Friday, 20 November 2015

Before and After the Armada - by Ann Swinfen

Battle of the Armada
The defeat of the enormous and well-trained Spanish Armada fleet by the smaller English fleet in the English Channel during the summer of 1588 is probably one of the most famous naval battles in history, along with Salamis, Lepanto and Trafalgar, not least because the outcome hung in the balance until a strong southwest wind drove the Spanish ships into the North Sea.

As the English said afterwards, in thankfulness mixed with perhaps a touch of complacency, ‘God blew his winds and they were scattered’.

However, events before and after the great battle, which culminated off Gravelines, are rather less well known. Elsewhere in this blog I have written about the retaliatory expedition by England against Spain in 1589, known as the Counter Armada ( but other events surrounding this iconic date are interesting.
Robert Dudley, Earl of Leicester
Elizabeth’s beloved Robert Dudley, Earl of Leicester, had strong connections with the Dutch House of Orange and with the Low Countries. He was active in persuading the English government to support the United Provinces in their struggle against their Spanish overlords in the Low Countries, who persecuted the Dutch Protestants, and he served for some years as governor-general there. Leicester’s intentions were excellent, but his dealings with the Dutch were not always tactful, although the two nations were united in their Protestant faith and their hatred of Spain.

Leading the Spanish army in their north European territories was the Duke of Parma, a skilled and experienced commander, the greatest general of his day, who totally outclassed Leicester. In battle after battle, the combined English and Dutch forces were defeated or just managed to hold back the Spanish. In one, the battle of Zutphen in 1586, Leicester’s nephew, the gifted and much-loved Sir Philip Sidney, was fatally wounded, dying on 17 October, not quite 32 years old.
Sir Philip Sidney
Leicester remained in the Low Countries, although relations with the Dutch leaders were becoming strained. His original principal ally, William of Orange, charismatic leader of the United Dutch, had been assassinated by a Spaniard in 1584, and Leicester himself may have begun to suffer from ill health. (He was to die in 1588, shortly after the defeat of the Armada.) His position was further undermined in late 1586 by Elizabeth’s antagonism to his planned extension of the military campaigns, and her refusal to provide adequate finance for his dwindling army, which was short of rations, materiel, and pay.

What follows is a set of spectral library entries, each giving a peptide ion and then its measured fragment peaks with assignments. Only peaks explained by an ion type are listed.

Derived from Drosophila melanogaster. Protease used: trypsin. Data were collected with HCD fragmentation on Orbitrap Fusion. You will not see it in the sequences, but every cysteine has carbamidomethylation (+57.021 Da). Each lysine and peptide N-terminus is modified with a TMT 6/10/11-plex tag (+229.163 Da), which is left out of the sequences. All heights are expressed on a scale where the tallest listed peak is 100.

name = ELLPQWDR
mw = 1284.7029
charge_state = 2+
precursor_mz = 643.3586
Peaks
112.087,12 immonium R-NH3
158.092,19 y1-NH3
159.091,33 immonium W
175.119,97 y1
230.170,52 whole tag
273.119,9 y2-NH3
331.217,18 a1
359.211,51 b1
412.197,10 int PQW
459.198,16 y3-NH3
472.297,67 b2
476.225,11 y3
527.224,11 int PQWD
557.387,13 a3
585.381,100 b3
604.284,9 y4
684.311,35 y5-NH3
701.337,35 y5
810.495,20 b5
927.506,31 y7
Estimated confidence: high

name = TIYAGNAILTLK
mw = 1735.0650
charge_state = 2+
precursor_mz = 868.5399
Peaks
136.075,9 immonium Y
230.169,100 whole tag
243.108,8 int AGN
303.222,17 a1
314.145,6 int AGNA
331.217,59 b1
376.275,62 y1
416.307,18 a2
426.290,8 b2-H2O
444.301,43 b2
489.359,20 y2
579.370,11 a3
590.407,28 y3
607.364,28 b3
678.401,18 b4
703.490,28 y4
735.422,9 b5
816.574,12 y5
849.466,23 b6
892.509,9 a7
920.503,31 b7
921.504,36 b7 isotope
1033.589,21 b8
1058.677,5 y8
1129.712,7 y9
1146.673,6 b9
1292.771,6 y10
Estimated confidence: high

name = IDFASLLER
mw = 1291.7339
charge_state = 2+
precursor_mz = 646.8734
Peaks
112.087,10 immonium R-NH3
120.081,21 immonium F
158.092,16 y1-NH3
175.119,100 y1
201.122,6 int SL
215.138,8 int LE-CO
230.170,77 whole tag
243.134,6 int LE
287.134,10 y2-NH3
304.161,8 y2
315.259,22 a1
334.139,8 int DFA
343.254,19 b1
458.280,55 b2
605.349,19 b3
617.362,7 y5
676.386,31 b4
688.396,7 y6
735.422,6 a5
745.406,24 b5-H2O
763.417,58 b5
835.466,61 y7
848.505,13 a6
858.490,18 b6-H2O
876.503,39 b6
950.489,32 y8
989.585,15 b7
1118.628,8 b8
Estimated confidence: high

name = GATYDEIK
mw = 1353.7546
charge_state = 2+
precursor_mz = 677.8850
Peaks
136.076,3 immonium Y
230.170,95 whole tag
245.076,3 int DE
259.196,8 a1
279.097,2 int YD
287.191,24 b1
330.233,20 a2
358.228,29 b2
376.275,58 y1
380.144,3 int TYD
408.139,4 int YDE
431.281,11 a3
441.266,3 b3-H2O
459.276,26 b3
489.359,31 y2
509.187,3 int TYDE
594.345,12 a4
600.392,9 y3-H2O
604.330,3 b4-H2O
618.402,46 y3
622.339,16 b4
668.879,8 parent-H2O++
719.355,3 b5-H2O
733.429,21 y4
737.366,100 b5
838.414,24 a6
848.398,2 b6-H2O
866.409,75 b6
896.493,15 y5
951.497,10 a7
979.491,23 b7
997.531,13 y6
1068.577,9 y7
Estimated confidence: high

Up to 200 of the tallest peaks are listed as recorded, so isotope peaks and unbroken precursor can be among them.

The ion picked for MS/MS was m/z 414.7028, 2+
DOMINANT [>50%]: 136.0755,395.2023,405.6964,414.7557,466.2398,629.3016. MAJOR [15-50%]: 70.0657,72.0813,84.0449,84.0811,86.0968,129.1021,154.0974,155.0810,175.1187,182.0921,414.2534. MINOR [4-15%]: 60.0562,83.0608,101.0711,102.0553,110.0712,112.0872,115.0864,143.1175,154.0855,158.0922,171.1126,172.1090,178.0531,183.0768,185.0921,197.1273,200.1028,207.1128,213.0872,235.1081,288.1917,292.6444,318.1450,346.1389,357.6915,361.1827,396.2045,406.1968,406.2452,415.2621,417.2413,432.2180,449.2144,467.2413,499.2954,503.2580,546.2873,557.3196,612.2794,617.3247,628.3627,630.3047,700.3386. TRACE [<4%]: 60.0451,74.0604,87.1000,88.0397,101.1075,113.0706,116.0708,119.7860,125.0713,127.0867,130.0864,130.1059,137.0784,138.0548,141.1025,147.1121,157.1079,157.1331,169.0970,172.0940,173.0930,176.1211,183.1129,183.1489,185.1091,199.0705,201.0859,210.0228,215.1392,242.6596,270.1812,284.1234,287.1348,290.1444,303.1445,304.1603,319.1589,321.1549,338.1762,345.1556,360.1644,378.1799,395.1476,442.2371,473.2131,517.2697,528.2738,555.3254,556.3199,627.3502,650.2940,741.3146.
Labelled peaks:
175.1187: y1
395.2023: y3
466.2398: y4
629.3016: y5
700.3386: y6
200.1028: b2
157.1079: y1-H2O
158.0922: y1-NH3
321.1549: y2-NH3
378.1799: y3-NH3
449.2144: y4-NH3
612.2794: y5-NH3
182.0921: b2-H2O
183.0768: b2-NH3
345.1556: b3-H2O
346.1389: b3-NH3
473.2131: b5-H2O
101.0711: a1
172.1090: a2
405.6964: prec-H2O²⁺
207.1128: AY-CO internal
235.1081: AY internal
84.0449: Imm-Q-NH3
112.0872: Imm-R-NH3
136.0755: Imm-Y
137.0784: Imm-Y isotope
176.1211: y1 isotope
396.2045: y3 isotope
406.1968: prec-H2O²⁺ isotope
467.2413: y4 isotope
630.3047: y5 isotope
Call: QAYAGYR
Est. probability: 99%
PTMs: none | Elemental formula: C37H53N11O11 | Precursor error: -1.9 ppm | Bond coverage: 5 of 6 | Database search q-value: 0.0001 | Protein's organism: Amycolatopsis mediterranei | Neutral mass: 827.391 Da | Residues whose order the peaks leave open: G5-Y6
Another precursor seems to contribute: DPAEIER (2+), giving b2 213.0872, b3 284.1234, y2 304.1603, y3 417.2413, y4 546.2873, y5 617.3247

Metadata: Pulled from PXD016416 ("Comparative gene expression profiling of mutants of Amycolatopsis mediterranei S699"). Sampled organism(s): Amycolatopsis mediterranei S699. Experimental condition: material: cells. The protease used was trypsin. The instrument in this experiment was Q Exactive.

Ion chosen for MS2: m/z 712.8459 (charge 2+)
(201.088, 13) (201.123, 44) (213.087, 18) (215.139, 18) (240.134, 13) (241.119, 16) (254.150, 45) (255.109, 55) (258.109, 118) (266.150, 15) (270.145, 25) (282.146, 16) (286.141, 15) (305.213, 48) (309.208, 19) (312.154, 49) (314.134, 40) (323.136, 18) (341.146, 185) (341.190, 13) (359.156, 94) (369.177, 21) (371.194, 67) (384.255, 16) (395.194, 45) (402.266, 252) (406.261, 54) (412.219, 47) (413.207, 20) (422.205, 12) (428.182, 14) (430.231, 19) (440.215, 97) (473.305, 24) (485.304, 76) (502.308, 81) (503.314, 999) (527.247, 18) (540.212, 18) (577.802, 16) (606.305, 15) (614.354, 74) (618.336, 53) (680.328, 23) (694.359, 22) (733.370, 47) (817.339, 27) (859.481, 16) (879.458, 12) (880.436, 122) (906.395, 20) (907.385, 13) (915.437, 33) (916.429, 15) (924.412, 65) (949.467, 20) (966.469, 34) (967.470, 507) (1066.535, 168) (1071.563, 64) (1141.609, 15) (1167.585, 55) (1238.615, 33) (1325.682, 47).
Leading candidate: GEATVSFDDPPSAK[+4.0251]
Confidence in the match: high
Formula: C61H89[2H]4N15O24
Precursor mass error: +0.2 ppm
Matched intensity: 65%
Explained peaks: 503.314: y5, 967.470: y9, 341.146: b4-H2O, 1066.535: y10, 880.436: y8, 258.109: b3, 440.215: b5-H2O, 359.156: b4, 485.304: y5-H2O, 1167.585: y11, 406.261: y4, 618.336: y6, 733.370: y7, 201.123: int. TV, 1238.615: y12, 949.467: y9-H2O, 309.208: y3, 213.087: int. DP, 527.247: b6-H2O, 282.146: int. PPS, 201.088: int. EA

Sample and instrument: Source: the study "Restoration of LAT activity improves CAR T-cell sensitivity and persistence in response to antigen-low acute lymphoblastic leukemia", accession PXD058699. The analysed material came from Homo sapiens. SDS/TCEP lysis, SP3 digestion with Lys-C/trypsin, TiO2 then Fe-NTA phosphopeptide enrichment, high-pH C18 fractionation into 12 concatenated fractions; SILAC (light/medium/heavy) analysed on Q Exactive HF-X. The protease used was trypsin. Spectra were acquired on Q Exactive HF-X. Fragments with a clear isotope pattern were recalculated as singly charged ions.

Matters came to a head at the siege of Sluys. This vital deep-water port on the Channel was in the hands of the United Provinces, but was eyed greedily by the Duke of Parma, who laid siege to it on 12 June, 1587. King Philip of Spain had long been planning a combined naval and land-force invasion of England. The port of Sluys would provide an essential piece in the invasion plan.
Siege of Sluys 1587
The garrison at Sluys was provided by an English regiment, commanded by Sir Roger Williams, together with Dutch allies. Williams was a Welshman, an experienced soldier (later to write a book on military theory) and a determined Protestant. Leicester himself valued him highly. Williams and his soldiers made a courageous stand against Parma, but the odds were against them. Having cut off Sluys from all supply routes by land or sea, the Spanish began their bombardment on 24 June. The garrison was short of food, but, even more dangerously, short of gunpowder and shot. They fought valiantly until all their supplies were exhausted, leaving them helpless. On 4 August, they were forced to surrender.
Alessandro Farnese, Duke of Parma